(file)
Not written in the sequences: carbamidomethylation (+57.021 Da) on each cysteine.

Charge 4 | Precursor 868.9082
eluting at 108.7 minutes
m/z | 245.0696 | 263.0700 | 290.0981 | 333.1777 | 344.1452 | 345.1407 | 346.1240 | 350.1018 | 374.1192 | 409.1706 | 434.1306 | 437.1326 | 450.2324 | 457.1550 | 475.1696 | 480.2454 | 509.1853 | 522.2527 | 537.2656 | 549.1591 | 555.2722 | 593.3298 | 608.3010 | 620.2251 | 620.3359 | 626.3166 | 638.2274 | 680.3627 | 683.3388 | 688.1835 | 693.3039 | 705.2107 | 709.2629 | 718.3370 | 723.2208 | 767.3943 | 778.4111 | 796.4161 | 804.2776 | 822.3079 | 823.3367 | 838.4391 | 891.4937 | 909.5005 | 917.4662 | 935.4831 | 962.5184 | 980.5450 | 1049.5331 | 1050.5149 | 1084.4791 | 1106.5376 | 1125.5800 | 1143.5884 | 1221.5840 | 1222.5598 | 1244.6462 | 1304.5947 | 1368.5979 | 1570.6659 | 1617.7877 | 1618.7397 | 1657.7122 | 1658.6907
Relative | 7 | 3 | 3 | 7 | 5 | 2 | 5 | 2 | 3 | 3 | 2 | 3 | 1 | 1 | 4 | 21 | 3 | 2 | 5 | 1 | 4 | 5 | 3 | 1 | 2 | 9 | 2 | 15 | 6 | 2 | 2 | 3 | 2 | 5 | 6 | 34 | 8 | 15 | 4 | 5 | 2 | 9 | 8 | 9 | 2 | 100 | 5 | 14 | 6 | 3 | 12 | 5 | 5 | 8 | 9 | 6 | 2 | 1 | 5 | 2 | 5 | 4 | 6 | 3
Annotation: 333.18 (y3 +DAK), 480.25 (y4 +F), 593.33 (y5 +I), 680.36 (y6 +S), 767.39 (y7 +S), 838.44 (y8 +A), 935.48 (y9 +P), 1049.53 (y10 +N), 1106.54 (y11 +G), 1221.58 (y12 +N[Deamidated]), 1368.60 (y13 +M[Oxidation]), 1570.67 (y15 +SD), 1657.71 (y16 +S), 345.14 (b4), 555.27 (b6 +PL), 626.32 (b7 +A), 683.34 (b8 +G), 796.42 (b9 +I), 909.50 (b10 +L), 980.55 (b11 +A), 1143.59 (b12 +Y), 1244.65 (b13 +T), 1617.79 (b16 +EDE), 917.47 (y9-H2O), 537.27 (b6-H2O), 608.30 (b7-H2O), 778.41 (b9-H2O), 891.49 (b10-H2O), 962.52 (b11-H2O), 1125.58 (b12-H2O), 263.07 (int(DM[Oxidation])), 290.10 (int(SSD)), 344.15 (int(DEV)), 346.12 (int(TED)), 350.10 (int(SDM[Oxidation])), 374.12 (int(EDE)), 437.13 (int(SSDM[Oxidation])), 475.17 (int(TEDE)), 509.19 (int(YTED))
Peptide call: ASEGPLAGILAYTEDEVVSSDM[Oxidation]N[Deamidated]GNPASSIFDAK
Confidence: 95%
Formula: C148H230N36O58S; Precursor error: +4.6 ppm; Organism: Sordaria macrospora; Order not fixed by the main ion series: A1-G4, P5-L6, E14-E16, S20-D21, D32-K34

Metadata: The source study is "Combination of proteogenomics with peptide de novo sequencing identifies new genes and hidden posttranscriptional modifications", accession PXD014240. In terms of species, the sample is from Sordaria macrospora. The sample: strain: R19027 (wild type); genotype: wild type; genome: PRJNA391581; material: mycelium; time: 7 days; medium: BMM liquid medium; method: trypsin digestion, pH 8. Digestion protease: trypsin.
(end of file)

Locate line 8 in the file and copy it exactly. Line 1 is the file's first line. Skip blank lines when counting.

Confidence: 95%